As stated in our public comment this proposal is very short sighted and will negatively impact the perception of the National Parks. The fee increase is ostensibly argued for as a method to increase revenue but the structure and timing of the increase, during peak seasons, is nothing more than a demand based pricing schedule as implemented by a fifth grader. A true demand based pricing schedule would analyze a deeper matrix of use habits, visitation levels, and pricing influences to set a more dynamic pricing table to stabilize visitor levels.
A perfect example of this is Disney branded theme parks. That organization during peak seasons may have 3-4 different prices available during any given week. The company through its historical sheets and pre-order captures is able to predict demand for access on any given day well in advance, post a fee calendar by day, and ensure a more consistent experience for all users. It can be argued that the National Parks are like Disney, we all have witnessed people treating them as such “sit on the buffalo while I take your pictures dear!”, but unlike Disney the park staff do not have the data systems in place to properly implement a demand based pricing schedule.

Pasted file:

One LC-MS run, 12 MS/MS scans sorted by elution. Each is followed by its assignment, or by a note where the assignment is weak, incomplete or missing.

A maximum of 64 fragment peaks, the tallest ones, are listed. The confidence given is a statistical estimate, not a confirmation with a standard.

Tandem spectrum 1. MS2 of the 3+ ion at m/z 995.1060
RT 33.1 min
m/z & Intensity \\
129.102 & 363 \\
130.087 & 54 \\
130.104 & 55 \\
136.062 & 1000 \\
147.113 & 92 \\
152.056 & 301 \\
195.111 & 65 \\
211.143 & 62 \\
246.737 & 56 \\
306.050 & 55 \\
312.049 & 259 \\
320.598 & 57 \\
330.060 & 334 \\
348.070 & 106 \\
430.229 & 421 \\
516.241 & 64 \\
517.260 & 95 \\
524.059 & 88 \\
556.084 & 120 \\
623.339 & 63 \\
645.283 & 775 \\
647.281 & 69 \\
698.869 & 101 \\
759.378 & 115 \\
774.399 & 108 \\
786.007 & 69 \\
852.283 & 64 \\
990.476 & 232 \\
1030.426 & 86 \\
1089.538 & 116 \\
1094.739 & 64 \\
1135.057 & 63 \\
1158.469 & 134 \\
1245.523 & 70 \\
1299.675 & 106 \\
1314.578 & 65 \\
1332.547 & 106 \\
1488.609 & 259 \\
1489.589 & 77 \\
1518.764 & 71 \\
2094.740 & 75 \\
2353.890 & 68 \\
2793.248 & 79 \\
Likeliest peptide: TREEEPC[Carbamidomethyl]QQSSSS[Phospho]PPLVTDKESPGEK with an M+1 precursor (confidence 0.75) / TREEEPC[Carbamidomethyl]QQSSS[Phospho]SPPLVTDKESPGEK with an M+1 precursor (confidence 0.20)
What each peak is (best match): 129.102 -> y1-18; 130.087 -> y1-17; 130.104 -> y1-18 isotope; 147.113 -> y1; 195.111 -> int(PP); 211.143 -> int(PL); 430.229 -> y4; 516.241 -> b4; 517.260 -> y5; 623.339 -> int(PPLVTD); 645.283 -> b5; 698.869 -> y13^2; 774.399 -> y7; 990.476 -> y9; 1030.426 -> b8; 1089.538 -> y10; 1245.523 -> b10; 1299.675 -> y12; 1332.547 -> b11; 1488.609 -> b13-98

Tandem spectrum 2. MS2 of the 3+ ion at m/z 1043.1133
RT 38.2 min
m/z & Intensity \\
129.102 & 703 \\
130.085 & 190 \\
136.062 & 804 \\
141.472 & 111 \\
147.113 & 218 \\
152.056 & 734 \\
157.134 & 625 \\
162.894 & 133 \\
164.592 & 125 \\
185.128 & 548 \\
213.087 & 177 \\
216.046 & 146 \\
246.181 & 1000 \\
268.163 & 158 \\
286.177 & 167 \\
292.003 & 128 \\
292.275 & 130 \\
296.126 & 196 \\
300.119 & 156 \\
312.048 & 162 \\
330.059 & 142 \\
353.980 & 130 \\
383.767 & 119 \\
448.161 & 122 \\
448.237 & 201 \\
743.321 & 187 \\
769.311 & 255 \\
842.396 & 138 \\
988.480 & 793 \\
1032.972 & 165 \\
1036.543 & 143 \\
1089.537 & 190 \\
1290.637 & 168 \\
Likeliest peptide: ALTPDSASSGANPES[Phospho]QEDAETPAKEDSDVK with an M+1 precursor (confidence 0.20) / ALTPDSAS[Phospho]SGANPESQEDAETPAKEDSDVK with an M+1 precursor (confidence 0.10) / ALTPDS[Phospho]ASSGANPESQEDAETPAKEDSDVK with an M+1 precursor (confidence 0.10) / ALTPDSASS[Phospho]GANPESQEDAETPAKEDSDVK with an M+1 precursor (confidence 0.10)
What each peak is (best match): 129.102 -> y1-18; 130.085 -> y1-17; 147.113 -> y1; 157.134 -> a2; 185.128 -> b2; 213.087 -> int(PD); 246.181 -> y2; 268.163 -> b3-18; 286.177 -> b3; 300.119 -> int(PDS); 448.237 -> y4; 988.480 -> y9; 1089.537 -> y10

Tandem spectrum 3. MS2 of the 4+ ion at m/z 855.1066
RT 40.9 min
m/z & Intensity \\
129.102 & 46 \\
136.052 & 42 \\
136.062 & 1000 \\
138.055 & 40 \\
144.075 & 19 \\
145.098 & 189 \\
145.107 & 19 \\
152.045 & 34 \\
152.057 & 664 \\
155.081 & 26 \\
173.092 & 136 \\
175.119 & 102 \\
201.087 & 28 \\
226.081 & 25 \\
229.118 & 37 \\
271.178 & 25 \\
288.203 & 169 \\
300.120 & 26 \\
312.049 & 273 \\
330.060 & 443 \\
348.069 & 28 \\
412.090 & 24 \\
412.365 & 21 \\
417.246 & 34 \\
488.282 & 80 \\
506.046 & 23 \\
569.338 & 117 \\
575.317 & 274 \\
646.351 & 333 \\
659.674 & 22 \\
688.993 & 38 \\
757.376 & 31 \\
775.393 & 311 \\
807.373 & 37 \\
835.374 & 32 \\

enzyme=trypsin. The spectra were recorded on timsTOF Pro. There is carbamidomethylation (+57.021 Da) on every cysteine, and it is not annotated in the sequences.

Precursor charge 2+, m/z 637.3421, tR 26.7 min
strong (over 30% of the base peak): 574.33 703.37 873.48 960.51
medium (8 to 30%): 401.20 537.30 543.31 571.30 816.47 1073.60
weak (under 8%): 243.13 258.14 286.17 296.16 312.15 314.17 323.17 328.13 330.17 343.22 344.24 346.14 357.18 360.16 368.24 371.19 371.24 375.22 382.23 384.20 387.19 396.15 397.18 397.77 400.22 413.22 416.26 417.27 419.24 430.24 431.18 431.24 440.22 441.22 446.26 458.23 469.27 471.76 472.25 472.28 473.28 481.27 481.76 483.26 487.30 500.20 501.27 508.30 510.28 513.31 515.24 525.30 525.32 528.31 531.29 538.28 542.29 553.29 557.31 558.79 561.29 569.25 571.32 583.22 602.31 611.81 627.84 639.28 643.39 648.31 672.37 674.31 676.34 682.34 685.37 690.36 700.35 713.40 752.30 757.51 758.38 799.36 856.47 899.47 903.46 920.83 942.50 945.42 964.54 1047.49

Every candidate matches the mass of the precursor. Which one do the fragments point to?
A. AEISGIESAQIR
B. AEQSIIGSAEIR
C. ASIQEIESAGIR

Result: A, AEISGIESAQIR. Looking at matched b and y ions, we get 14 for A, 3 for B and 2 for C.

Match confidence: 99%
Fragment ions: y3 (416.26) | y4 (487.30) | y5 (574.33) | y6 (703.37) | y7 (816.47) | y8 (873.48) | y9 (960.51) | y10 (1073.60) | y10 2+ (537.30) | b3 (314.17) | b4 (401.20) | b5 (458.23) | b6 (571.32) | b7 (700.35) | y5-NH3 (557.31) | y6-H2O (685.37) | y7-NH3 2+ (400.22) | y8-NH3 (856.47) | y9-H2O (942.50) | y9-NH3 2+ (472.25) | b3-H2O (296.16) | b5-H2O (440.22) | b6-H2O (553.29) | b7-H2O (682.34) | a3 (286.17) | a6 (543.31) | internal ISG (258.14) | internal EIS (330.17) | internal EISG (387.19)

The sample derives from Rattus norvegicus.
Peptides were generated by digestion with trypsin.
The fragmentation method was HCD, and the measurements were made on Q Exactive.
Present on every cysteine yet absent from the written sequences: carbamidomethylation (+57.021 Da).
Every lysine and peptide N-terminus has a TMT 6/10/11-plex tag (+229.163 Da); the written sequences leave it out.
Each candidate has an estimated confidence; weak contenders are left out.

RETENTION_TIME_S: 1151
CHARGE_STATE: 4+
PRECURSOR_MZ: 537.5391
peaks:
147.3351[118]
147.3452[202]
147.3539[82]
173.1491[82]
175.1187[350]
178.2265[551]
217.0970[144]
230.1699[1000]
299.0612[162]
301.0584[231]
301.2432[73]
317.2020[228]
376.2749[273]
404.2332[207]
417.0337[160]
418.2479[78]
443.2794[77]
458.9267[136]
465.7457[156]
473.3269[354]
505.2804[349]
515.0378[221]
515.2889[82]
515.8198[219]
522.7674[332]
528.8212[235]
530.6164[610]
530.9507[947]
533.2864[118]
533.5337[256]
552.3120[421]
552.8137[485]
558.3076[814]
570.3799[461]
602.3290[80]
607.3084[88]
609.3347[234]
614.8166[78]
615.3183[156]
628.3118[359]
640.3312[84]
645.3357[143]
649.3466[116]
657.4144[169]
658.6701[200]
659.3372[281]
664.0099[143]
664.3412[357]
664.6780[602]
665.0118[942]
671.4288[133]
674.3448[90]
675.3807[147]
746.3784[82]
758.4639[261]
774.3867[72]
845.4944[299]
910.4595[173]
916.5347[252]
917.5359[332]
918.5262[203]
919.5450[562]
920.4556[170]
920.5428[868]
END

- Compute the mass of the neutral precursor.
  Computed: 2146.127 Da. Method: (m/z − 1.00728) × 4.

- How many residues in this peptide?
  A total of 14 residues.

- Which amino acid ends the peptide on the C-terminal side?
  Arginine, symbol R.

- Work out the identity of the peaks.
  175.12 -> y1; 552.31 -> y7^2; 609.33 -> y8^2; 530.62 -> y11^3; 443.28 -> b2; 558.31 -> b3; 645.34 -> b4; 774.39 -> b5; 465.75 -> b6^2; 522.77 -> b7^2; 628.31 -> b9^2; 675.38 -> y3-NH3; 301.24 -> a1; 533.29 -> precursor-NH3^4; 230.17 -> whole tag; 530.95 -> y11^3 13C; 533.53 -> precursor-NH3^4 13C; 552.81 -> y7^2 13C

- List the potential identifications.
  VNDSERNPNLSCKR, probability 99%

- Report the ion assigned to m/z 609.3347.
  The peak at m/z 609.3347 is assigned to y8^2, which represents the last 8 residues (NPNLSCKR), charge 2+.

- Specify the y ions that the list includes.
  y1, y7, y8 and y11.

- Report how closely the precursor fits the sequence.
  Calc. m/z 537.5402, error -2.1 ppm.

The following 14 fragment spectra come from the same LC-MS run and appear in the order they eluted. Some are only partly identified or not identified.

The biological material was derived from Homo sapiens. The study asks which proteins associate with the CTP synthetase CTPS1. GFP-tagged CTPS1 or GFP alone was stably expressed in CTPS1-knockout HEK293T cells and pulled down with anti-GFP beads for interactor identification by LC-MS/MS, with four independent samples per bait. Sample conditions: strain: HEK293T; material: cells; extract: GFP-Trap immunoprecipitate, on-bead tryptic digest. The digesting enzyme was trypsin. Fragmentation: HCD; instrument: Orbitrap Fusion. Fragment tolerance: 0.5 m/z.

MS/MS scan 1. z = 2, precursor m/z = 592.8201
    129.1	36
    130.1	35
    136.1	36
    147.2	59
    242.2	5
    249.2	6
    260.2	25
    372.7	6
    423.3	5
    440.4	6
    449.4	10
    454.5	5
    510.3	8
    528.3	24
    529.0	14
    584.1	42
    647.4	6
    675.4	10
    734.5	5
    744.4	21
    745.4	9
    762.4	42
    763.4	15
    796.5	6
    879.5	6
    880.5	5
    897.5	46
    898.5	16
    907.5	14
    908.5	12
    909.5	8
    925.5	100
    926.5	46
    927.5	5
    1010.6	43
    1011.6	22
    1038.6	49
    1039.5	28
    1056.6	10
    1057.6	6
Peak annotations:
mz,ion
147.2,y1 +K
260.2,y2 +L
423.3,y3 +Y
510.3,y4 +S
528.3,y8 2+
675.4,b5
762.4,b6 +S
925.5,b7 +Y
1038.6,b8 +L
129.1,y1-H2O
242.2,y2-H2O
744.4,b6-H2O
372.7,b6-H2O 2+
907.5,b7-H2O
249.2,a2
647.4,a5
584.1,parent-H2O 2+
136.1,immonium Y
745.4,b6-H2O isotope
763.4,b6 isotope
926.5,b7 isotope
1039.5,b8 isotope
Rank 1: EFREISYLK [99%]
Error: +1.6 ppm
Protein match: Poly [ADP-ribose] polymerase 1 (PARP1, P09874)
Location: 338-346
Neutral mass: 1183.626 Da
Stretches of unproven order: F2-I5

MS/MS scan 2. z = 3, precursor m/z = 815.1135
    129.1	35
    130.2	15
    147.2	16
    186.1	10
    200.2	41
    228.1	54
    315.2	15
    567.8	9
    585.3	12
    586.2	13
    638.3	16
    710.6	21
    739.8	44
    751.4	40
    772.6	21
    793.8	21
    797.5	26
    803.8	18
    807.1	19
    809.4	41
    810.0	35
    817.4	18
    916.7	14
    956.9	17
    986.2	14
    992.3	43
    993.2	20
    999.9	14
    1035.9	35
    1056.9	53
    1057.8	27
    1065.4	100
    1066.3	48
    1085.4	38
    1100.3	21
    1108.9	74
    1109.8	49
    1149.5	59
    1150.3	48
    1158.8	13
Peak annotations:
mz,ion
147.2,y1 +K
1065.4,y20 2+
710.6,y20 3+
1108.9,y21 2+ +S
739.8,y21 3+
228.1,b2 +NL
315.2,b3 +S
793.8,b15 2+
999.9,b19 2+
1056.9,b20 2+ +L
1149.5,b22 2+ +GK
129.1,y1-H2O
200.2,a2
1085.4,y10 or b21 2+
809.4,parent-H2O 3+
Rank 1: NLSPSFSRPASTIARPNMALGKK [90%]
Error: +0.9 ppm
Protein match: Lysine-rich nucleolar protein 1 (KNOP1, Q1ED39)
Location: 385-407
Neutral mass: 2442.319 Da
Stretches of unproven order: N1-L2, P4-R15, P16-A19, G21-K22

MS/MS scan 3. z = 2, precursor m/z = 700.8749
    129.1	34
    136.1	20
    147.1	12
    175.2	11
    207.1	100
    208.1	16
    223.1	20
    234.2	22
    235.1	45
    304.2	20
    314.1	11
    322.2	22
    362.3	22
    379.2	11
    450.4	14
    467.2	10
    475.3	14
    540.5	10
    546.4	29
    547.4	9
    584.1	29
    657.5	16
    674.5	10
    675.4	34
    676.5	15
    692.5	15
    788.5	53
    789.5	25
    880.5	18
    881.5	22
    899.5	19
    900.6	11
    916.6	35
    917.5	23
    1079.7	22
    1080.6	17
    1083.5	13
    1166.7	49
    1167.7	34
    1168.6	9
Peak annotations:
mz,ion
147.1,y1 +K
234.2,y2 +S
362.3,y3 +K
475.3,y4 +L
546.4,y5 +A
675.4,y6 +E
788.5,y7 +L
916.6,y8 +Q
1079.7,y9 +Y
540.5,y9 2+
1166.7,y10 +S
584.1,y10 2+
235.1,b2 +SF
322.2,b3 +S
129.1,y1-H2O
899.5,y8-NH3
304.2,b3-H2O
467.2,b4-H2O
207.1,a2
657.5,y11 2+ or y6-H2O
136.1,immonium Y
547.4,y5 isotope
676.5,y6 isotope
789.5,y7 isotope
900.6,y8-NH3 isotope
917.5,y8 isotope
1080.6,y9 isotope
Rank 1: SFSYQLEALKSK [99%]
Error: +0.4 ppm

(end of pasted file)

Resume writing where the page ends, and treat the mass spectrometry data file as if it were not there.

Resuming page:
This brings us to the first obvious question that needs to be addressed by the NPS “is this proposal truly as stated “to improve facilities and infrastructure and to provide an enhanced level of service” OR is it really an attempt to create a demand based pricing schedule?”
Current Funding for National Parks
The National Parks currently receive their funding from 2 primary sources. 1. Entrance fees 2. Budget allocation from Congress. The entrance fees primarily stay at that park. The busier a park the more it brings in. For the budget allocation from Congress that is a trickle down from the Department of the Interior and allocated out to the sub-agencies to help fund goals. The previous administration placed an emphasis on Climate Change, Social Engineering and related causes. A significant portion of the budget was eaten up by pet projects not specific to the maintenance of the parks.